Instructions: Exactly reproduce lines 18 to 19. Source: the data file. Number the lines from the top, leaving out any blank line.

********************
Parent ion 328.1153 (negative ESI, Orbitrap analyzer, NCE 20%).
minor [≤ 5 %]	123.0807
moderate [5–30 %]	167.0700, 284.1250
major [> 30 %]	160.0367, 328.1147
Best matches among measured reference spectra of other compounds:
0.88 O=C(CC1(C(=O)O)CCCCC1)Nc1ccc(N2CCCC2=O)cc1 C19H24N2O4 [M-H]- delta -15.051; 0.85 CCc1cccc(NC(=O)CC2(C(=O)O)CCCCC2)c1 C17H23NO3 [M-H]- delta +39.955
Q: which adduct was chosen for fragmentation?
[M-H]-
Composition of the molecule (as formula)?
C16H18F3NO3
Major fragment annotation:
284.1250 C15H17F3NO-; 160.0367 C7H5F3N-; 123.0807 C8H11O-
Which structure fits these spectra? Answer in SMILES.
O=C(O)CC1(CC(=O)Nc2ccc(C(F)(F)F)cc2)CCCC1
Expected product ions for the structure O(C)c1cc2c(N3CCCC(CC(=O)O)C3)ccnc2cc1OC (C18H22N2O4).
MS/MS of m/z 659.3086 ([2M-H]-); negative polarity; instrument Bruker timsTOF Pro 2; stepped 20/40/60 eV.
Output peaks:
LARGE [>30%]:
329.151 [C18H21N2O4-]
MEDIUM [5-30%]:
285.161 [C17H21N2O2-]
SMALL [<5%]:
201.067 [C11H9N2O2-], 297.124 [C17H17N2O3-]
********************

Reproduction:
LARGE [>30%]:
329.151 [C18H21N2O4-]